Sony Television Manufacturing, founded as Nippon Yusen Co. Ltd, by former Nippon Yusen director Seiya Kaigen, and former PCL workers Hamachi "Jun'nosuke" Miyamoto, Mahito Yokota, Ikadzuro "Seiko" Goyui, Akito Nakatsuka and Toshiyuki Sudo. Soon it became Sony Television Manufacturing by Ikadzuro Goyui and Hantsu Hiiragi.
Nippon Yusen Co. Ltd.
Warning: Due to the variant's extremely bloody and corpsey nature, videos and captures of the Sinners of Hell variant will not be allowed on this site. Also, don't look up a video for all the variants if your prone to seizures.
Logo: We see various thunders and fogs on a black background rapidly as a thing zooms to us. That thing is a red-twice-striped white flag on the Planet Earth (which the flag and it's flagpole are more bigger). A thunderbolt then strikes the flagpole, and many flashing lights make conjoint with it, (a la Ear Booker Productions logo) so the background changes into a sunburst background (think of the Toho Co. Ltd logo), and japanese text zooms out to us, with the flag still waving on to the screen. The text undeniably says "Nippon Yusen Co. Ltd." And another japanese text, which describes as "proudly presents" appears, then the flag draws with lasers, displaying as an abstract "NY" with a rising sun on the right. The flag then stops waving all due to the flash occured on the background. All the background then shines and then zooms in to the viewer.
- Sometimes, a text in the upper side of the screen, displaying "Ikaduzuro Goyui and Hamachi Miyamoto's" appears by fading in from left to right.
- On the Sinners of Hell (1962), the logo was more darker, there was blood splattering onto the background, when the flagpole strikes on it, a skinless man with blood on it appears by split seconds, spitting organs all over the screen (detailed to the point of being realistic), a dead corpse is seen in the sunburst background and the flag is all red, and the drawing has a knife with some brain stuck on it, making it the zooming in with the same flagpole-crashing flashing lights, and some blood splattering on it, making it cut to the opening theme of the movie.
- Originally, this was shown in black & white.
FX/SFX: The thunders, the flag, the flashing lights, the zooming out of the text. All done in xerography effects.
- 1953-1961: The sound of the thunders, an ascending menacing flute arpeggio when the flag waves, An orchestrated bombastic note when the flashing lights appear, and it changes note when the sunburst appears, And an upbeat out of control orchestrated menacing fanfare which sounds like the Tie Fighters Music, but it changes speed with the flag waving, And some extremely loud laser sounds when the "NY" and the rising sun draws. The fanfare then ends with 4 dramatic notes.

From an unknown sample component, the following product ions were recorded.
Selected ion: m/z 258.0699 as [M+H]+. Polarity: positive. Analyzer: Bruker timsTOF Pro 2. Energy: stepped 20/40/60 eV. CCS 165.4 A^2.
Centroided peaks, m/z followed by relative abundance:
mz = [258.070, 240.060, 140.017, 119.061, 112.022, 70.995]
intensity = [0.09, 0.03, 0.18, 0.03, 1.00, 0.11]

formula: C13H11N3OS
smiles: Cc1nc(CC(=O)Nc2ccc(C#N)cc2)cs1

- 1961-1972: Same as before, but with an upbeat orchestral theme over the logo, which then later would be used for the Jef Films logo, and the music effects are more softer, followed by descending bells when the logo shines.
Music/Sound Variant: On The Sinners of Hell, it’s the music used from 1953-1961, but more louder.
Availability: Extremely rare, seen on their films from the time, like Soon Going Boomed (1954) (The first color film by the company), Sinners of Hell (1962), and 2000 + 2000 (1970). The black and white version is seen on black & white movies from the company, like Stormy Night (1953), were the logo is shown for the very first time.
Editor’s Note: The thunder sounding, the menacing animation, the orchestral fanfare, the sunburst background, and flashing lights, which are epileptic for everyone, combined with the laser sounds may startle everyone and run in fear, and one may know that the logo is going to attack you when the logo zooms out, and shatter the big cinema screen! That demostrates how bad the logo is! However, you will be fine if you get used to it. It doesn't help matters if the logo is in black and white, making it more colorless! The 1961 version does make this logo tamer, thanks to the more softer lazer sounding and orchestral theme but the thunder and effects are still there, along with the flashing lights. In fact, the first time you see it, it may throw you down. For the Sinners of Hell variant, WHAT ON THE GREEN EARTH WAS THAT? HOW DID THEY SHOW IT IN PUBLIC JAPANESE CINEMAS ON THE TIME?? The extremely gory and bloody content, containing the thunders, the still menacing animation and the corpse which spits organs everywhere, looks like a succubus, and the fanfare being louder than the 1953 variant and curling blood over the flag, also the knife over the brain will make you never sleep and run in fear. This variant was so bad, that the director of the company sued them ¥ 5000.00 for a week for showing them for an extremely horror-ish movie, but they did it, actually. This is one of the scariest logos ever made.